March 21, 2013
WASHINGTONSenator Dick Durbin (D-IL) announced plans to reintroduce the Dietary Supplement Labeling Act of 2011, which would require supplement companies register with FDA and provide the names of each finished product as well as a list of ingredientsincluding proprietary formulasand a copy of the label. Driven by the recent energy drink debate, he said the products often are not marketed as beverages but as supplements, which are regulated more loosely.
Monster Energy has recently publicized its decision to market its energy drink as a beverage, not a supplement, and to include caffeine content on its label. Many food and regulatory experts have noted the energy drink will face less scrutiny from being a beverage than it would as a supplement, which is subject to stricter good manufacturing practice (GMP), adverse event reporting and labeling requirements.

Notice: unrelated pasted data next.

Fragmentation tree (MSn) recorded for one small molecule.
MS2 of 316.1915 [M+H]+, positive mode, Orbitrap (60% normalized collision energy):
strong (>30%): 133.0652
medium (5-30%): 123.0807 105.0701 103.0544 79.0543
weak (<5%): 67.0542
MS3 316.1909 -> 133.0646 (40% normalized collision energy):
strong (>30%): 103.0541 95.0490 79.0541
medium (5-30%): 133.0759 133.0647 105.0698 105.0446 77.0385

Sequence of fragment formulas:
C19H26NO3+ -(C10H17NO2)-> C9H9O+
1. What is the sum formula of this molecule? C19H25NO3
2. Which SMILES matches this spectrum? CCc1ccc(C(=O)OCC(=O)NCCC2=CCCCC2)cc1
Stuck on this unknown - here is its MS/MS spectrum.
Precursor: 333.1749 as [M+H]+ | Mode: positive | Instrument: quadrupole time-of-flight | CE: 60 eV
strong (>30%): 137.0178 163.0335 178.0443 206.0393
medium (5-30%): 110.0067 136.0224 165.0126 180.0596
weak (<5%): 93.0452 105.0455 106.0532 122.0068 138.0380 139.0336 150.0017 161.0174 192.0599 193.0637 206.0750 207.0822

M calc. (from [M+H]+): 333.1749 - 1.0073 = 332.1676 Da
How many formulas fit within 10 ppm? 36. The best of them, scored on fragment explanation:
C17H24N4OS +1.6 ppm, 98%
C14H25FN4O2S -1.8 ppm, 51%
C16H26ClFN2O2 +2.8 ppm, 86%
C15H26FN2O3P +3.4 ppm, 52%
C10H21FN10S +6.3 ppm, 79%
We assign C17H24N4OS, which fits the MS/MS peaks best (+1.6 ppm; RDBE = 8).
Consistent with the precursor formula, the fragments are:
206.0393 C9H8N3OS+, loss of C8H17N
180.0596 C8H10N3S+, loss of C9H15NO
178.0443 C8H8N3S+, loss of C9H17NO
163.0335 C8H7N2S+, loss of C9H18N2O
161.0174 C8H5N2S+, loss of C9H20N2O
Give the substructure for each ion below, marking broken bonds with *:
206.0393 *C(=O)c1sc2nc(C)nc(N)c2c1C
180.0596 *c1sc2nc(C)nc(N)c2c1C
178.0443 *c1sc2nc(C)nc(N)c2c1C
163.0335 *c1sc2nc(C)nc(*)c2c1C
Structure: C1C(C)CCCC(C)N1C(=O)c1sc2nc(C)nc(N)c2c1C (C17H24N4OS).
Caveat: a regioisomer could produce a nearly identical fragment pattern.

However, Durbin stressed his bill is as much about energy drinks as it is about supplements. Over the years the types of dietary supplements sold have evolved from some very basic formulas such as simple vitamin C and calcium supplements to include products with potentially serious side effects," he said, according to The Hill.
Durbin, the Majority Whip, said he is trying to garner some Republican support for his bill, and his main goal with the legislation is for greater transparency, so consumers can make informed choices on the products they consume.
I can guarantee you that at some website somewhere they are saying, Here comes Durbin again. He is going to take your vitamin pills away. He is going to make it so you need a prescription to take vitamin C. Not the case at all," he said. People using dietary supplements have the right to know if there is a risk associated with the product."
This news from Durbin comes a couple of days after supplement industry members converged on Capitol Hill, as partof Natural Products Association's annual Natural Products Day, to talk to Senate and House member offices, including Durbin's, about various regulatory issues, one of which was the probable re-introduction of Durbin's supplement labeling bill.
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